Dodo Tsunaie (百々綱家)

Tsunaie DODO (c. 1548 - 1609) was a military commander in the period ranging from the period of warring states to the Edo period. He served for Nobunaga ODA and Hidenobu ODA and was invited by Kazutoyo YAMANOUCHI after the battle of Sekigahara was over. His personal name was Yasunobu and Yasuyuki. The name of his official title was the governor of Echizen Province. He was familiar with the techniques of open battle and the construction of a castle.

Career

The Uda-Genji (Minamoto clan) and the Omi-Kyogoku clan. He was a younger brother of Hidetsuna KYOGOKU.
MINAMOTO no Tsunaie
He had a house in Dodo Village, Inukami Country, Omi Province, so he was called Dodo dono (Master Dodo). He was born in 1548. Morizane (Morimichi) DODO, who was the keeper of Sawayama-jo Castle and belonged to the Asai clan, may have been from the same family (there is a theory that Tsunaie may have been born in 1546).

At that time, as the Kyogoku clan, who continued to serve in the position of the Provincial Constable of Omi Province, had weakened due to disputes over succession, he belonged to the Asai clan in Omi, which was in the line of their vassal. After Nagamasa ASAI lost the Battle of Anegawa against Nobunaga ODA in June 1570, he served Nobunaga and worked to safeguard a barrier located in Suruhari-toge Pass where Nakasen-do Road and Hokkoku Kaido Road were merged.

After Nobunaga was killed in the Honnoji Incident in 1582, he joined the camp of Hideyoshi TOYOTOMI and distinguished himself in the Battle of Yamasaki. Then, since he was directed by Hideyoshi to act as a guardian for Nobunaga's legitimate grandson Sanboshi (he was two years old at that time, staying in Gifu Castle, and grown to Hidenobu ODA), he entered the castle, and became a chief retainer afterward. Around that time, he had territories that yielded 11,000 koku in rice including a local governor territory vested to him.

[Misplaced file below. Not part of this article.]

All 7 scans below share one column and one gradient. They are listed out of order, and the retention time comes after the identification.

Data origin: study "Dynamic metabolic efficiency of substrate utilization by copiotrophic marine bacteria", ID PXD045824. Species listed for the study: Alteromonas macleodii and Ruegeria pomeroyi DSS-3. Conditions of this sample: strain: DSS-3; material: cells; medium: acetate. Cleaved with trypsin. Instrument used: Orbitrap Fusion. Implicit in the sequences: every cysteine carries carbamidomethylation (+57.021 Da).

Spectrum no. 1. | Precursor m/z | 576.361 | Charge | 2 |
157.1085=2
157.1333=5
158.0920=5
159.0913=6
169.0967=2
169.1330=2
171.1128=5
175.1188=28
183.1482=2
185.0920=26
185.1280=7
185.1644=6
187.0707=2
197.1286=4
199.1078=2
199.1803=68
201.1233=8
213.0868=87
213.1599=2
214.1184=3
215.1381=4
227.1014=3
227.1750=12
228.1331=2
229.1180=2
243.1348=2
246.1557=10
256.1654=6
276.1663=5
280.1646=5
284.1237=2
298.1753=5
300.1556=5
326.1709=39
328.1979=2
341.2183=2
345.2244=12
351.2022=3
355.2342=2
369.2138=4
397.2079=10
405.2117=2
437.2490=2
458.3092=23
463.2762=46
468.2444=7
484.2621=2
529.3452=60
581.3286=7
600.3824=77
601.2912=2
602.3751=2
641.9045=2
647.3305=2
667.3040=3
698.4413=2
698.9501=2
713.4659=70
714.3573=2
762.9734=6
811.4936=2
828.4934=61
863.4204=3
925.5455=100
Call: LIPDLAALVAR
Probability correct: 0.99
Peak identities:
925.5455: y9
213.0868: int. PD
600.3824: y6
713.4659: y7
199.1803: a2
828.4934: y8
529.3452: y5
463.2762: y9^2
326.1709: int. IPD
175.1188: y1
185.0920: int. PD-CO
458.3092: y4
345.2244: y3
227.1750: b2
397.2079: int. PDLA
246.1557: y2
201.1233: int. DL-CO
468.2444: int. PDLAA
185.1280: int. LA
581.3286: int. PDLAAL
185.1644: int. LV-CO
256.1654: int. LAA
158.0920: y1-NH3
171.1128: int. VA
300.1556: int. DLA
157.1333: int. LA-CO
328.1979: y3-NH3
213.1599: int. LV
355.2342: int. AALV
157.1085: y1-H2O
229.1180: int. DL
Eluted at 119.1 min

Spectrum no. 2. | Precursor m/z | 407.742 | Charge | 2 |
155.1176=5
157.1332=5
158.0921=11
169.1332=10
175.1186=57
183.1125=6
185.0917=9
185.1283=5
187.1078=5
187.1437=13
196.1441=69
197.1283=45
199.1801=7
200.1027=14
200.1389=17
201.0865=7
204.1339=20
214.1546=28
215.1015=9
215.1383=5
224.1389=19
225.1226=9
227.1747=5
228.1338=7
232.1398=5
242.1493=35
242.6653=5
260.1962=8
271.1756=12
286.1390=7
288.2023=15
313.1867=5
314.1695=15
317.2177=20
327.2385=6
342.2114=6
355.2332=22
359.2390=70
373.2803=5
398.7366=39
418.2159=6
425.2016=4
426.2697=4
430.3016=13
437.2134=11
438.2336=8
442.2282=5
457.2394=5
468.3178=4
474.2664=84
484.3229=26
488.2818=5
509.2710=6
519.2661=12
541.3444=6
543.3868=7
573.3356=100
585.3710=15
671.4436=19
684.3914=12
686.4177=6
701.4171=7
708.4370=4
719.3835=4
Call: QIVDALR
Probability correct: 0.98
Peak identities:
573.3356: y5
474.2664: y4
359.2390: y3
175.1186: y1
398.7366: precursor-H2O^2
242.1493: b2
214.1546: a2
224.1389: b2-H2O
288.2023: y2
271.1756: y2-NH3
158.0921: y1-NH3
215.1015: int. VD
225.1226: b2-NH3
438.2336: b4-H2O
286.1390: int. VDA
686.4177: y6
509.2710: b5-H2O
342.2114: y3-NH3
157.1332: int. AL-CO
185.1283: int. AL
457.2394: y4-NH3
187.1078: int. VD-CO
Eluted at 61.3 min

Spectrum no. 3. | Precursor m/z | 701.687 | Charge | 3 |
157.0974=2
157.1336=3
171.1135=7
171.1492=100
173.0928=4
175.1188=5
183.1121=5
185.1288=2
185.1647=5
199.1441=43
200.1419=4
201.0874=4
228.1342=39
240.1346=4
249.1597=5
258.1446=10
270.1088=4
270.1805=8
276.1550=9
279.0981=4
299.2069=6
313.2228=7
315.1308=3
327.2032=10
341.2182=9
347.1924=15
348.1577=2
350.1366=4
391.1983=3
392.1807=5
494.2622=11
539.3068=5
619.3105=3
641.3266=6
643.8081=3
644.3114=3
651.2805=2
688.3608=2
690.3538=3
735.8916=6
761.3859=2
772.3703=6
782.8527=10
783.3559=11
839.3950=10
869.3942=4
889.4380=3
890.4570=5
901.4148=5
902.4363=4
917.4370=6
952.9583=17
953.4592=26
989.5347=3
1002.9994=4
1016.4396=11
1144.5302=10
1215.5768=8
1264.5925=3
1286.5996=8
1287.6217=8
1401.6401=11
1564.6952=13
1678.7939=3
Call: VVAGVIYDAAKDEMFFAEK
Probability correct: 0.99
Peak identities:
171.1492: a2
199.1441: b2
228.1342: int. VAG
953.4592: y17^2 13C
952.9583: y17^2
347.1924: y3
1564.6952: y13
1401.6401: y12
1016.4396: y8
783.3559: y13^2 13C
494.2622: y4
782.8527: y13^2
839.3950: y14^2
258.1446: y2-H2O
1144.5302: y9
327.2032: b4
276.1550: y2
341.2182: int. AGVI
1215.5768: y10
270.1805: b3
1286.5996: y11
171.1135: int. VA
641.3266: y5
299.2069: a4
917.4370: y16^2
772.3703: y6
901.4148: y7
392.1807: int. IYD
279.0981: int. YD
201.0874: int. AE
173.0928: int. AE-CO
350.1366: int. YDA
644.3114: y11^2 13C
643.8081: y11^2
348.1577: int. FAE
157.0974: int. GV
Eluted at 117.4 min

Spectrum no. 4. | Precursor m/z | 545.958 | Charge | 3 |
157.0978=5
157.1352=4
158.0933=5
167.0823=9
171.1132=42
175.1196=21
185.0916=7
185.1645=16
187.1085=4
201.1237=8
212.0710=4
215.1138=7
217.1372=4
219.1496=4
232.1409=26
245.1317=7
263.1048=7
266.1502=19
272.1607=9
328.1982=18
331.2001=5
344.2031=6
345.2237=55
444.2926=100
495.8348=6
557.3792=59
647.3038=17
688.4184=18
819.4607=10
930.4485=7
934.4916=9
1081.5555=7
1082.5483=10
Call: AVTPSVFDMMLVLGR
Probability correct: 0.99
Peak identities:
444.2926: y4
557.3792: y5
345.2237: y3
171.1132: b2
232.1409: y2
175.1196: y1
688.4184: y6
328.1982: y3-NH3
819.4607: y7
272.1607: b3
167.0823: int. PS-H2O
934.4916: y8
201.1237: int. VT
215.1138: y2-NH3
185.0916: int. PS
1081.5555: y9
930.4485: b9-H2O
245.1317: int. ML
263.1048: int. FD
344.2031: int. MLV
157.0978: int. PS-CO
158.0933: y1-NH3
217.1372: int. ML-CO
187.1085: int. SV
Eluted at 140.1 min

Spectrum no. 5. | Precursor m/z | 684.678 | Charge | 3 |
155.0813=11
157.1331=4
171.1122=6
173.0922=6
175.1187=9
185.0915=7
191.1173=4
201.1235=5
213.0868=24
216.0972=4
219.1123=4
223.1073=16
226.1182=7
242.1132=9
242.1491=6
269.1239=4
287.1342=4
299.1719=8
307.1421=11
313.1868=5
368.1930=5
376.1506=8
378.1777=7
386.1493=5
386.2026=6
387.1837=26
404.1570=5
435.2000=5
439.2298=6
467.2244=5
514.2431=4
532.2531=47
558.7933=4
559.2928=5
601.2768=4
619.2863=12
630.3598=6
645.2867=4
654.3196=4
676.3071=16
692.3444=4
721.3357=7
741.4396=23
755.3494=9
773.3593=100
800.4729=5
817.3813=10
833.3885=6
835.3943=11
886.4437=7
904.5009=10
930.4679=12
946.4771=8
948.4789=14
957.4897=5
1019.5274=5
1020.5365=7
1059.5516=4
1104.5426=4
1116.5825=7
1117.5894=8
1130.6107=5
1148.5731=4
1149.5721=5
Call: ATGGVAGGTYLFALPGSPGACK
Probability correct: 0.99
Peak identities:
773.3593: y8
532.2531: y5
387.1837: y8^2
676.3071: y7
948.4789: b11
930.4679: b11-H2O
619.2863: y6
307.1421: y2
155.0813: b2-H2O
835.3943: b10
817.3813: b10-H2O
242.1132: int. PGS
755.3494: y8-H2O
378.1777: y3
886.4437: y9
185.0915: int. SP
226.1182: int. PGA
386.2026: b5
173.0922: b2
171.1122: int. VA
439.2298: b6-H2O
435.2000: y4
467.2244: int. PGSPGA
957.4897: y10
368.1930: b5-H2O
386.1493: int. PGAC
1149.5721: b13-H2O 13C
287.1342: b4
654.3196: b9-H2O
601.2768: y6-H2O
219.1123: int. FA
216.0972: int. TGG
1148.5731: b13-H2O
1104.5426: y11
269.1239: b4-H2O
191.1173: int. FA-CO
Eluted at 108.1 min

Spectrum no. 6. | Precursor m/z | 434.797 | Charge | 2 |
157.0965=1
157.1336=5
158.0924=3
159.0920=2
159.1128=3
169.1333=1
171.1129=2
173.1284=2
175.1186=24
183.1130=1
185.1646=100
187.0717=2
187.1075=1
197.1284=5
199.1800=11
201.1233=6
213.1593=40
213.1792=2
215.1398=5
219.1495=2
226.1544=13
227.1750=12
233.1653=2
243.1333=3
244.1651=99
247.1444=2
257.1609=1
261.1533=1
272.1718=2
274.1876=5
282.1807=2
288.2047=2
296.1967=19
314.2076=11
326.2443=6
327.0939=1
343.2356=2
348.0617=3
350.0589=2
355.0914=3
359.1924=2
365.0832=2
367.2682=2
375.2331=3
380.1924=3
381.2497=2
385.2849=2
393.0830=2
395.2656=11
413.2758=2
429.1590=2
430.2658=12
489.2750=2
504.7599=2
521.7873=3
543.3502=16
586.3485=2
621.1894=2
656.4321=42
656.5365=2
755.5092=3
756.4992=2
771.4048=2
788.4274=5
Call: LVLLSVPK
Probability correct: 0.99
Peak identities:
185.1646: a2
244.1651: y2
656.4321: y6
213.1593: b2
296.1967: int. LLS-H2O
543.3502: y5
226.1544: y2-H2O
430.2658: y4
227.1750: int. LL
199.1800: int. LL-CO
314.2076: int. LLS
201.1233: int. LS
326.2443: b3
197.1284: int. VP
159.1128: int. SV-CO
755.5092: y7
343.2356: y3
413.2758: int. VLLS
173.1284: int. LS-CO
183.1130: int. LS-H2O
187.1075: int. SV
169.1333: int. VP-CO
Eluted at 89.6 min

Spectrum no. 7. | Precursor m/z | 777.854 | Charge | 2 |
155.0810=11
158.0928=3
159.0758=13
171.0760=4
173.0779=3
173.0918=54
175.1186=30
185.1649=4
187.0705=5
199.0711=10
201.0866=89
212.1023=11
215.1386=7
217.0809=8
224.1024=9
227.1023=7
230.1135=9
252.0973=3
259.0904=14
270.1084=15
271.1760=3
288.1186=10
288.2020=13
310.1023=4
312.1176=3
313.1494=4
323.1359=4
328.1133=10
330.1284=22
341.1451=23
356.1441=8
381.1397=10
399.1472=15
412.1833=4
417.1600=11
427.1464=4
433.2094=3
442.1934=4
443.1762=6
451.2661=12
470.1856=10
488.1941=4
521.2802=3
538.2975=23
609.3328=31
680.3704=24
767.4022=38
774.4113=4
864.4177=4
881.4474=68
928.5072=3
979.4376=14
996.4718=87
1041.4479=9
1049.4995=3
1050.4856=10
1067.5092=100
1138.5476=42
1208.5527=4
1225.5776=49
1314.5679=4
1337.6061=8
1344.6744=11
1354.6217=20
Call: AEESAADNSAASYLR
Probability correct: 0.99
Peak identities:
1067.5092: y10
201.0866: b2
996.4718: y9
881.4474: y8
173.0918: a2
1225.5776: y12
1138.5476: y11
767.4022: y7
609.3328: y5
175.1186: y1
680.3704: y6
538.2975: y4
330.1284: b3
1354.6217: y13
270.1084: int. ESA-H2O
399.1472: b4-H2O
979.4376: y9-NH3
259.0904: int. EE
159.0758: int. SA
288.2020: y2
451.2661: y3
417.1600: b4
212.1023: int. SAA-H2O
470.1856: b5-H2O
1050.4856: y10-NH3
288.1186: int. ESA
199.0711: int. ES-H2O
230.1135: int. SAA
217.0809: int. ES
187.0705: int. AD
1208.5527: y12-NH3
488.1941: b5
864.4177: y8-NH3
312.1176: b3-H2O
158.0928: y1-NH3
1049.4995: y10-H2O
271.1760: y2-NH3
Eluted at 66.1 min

In 1592 when the Bunroku-Keicho War occurred, Tsunaie crossed the ocean to reach Korea, leading six thousand soldiers as a representative of Hidenobu ODA who was twelve years old.

In the battle of Sekigahara occurred in 1600, Hidenobu was supporting the West squad; Tsunaie advised him to take the side of the East squad rather than the West squad, but he would not listen to Tsunaie's advice. In the Komeno War, Tsunaie set up a camp in Komeno and fought hard enough to give a tough time to the East squad, directing 2500 soldiers together with Nagasuke IINUMA and Tozaemon TSUDA--but were forced to pull back, as they were threatened with losing the war due to the enemies size being five times their own. In this incident, he served as a leader and left an accomplished record. Afterward, he determined to hold Gifu-jo Castle, but he surrendered the castle to the enemy in accordance with Masanori FUKUSHIMA's advice. For punishment, Hidenobu was expelled to Mt. Koya, and Tsunaie was ordered to be placed under house arrest in Kyoto.

After the battle of Sekigahara, Tsunaie led a life of masterless samurai for a while. Kazutoyo YAMANOUCHI acting as the lord of Tosa Domain sent Ieyasu a request asking 'to relieve the governor of Echizen Province from the confinement,' which was accepted, and Tsunaie was invited to take the position of the magistrate of building a castle which yielded 7,000 koku in rice. The name 'Echizen-cho' in the west of Kochi-jo Castle, still exists, signifying the name of his official position. Tsunaie built 'Kochi-jo Castle' in a marsh called 'Kawachi' using the techniques of a masonry group 'Anoshu' in Sakamoto (Otsu City), Omi Province; and also made a long trip to Edo-jo Castle to repair the stonewalls in 1601.